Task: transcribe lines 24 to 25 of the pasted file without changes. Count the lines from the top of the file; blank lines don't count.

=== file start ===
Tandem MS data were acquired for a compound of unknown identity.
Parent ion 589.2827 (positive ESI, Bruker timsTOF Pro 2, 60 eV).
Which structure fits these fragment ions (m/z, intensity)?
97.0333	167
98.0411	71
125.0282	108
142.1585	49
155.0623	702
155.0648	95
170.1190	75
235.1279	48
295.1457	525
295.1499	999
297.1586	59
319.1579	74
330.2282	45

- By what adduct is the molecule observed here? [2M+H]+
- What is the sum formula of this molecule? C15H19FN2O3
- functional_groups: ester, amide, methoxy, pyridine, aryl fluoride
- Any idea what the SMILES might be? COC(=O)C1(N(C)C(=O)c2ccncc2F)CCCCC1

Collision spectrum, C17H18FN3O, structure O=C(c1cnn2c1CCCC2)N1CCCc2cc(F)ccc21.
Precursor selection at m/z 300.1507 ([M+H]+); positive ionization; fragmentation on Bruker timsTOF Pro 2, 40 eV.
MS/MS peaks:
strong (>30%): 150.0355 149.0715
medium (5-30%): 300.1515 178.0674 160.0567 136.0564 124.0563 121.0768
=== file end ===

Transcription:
strong (>30%): 150.0355 149.0715
medium (5-30%): 300.1515 178.0674 160.0567 136.0564 124.0563 121.0768